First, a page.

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Re: Lehmer sequence puzzle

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  • Maximilian Hasler
    ... my experimental table shows other cases: [3 2 1 1 1 1 1 1 1] [4 1 1 1 1 1 1 1 1] [2 1 1 1 1 1 1 1 1] [9 1 2 1 1 1 2 1 1] [2 1 1 1 1 1 1 1 1] [1 2 1 1 1 1
    Message 1 of 33 , May 7 8:02 PM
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      > With Q = 2 and R = 7 we get precisely 3 units, at
      > n = 3, 5, 13.
      >
      > I assume that this is Mike's discovery,
      > but as he is being cagey, I cannot be sure.

      my "experimental" table shows other cases:
      [3 2 1 1 1 1 1 1 1]
      [4 1 1 1 1 1 1 1 1]
      [2 1 1 1 1 1 1 1 1]
      [9 1 2 1 1 1 2 1 1]
      [2 1 1 1 1 1 1 1 1]
      [1 2 1 1 1 1 1 1 1]
      [1 3 1 1 1 1 1 1 1]R=7, Q=2
      [1 2 2 1 1 1 1 1 1]
      [1 1 2 1 1 1 1 1 1]
      [1 1 3 2 1 1 1 1 1]R=10, Q=3
      [1 1 2 2 1 1 1 2 1]
      [1 1 1 2 2 1 1 1 1]
      [1 1 1 3 2 1 1 1 1]R=13, Q=4
      [1 1 1 2 2 2 1 1 1]
      [...] R=22,Q=9 (not of the form R=1+3Q ... ;-)
      ...(?)

      For higher R, this band of 2's spreads larger and larger.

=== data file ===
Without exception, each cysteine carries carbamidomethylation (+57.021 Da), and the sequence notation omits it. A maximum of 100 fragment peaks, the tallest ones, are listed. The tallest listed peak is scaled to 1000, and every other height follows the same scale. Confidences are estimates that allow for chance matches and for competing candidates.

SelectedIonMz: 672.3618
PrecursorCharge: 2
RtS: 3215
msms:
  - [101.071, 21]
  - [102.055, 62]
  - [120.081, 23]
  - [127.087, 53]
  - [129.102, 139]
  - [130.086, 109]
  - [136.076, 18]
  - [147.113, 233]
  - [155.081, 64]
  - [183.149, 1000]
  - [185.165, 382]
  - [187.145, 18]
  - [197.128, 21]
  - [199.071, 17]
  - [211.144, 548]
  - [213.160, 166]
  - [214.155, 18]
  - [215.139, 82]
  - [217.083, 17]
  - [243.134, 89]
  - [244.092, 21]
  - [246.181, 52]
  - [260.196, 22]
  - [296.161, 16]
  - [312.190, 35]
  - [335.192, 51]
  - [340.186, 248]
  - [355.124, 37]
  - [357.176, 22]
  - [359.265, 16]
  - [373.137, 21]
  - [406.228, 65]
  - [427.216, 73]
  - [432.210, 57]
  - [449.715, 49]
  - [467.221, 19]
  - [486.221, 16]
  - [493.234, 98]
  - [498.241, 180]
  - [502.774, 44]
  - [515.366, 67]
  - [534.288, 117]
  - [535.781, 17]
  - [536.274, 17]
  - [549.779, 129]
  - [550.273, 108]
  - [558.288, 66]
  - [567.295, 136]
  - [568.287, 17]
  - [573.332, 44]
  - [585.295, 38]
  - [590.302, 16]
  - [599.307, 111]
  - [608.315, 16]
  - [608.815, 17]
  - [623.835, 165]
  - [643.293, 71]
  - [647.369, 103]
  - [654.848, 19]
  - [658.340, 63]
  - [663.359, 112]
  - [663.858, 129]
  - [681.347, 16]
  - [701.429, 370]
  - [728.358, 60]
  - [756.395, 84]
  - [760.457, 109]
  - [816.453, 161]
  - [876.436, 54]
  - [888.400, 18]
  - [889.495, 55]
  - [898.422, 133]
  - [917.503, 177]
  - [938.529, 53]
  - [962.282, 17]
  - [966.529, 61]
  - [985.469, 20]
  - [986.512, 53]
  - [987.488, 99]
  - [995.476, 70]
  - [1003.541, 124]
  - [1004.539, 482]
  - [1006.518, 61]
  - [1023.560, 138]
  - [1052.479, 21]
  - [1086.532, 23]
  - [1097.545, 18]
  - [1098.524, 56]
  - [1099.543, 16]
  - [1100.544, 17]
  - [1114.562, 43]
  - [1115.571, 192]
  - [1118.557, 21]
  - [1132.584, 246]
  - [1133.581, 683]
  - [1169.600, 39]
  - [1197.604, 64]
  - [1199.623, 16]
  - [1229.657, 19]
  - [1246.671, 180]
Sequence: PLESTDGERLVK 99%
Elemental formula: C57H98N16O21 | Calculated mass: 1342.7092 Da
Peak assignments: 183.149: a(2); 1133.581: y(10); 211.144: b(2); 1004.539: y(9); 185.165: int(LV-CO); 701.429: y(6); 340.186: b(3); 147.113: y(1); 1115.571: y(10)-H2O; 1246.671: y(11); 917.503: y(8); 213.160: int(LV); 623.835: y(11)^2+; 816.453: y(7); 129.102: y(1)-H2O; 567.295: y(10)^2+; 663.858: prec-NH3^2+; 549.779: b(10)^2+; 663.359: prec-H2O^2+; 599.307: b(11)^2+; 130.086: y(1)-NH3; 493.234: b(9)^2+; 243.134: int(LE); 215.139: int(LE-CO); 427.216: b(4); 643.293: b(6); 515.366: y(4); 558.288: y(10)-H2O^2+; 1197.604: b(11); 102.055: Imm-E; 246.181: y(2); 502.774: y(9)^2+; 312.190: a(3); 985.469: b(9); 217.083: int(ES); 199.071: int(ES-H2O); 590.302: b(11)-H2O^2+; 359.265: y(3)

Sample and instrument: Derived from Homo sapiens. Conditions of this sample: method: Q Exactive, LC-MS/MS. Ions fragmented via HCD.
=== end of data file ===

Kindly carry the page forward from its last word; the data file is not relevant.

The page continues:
also some additional "lines" of 2 appear.
      (Not that many 3's...)

      Maximilian
      SEAPS Inc.
    • David Broadhurst
      ... Yes, Mike, that last form is by far the neatest, if one removes the unnecessary lucas , which should be well understood, when one speaks of U or V . 1)
      Message 33 of 33 , May 10 7:13 AM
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        --- In primenumbers@yahoogroups.com, "Mike Oakes"
        <mikeoakes2@...> wrote [with unfailing courtesy]:

        > lucasU(338,25,11584)-5*lucasU(338,25,11583)
        > I guess Chris would expect the last of these as being the most
        > "canonical"? And I concur, it being also the shortest.

        Yes, Mike, that last form is by far the neatest,
        if one removes the unnecessary "lucas", which should
        be well understood, when one speaks of "U" or "V".

        1) François Édouard Anatole Lucas defined the integer sequence
        U(P,Q,n) = P*U(P,Q,n-1) - Q*U(P,Q,n-2),
        with U(P,Q,0) = 0 and U(P,Q,1) = 1,
        in terms of elementary arithmetic.

        2) I like to imagine that Derrick Norman Lehmer (1867-1938) saw that
        U(P,Q^2,2*k+1) = U(P,Q^2,k+1)^2 - (Q*U(P,Q^2,n))^2
        and told his son: "Go look at the factors for your Ph.D."

        3) Certainly, Derrick Henry Lehmer (1905-1991) did study
        U(P,Q^2,k+1) - Q*U(P,Q^2,k)
        being very well aware of the super-Lucasian extension to powers
        of algebraic numbers of degree 4, in the wider complex plane.

        4) Mike Oakes has found that the Lehmer number
        U(P,Q^2,k+1) - Q*U(P,Q^2,k)
        is probably prime, when P = 338, Q = 5, k = 11583.

        5) David Broadhurst is able to characterize this
        circumstance without using a dirty 4-letter word :-)

        Thank ye, kindly, Sir, for this interesting thread!

        David, pp SSSR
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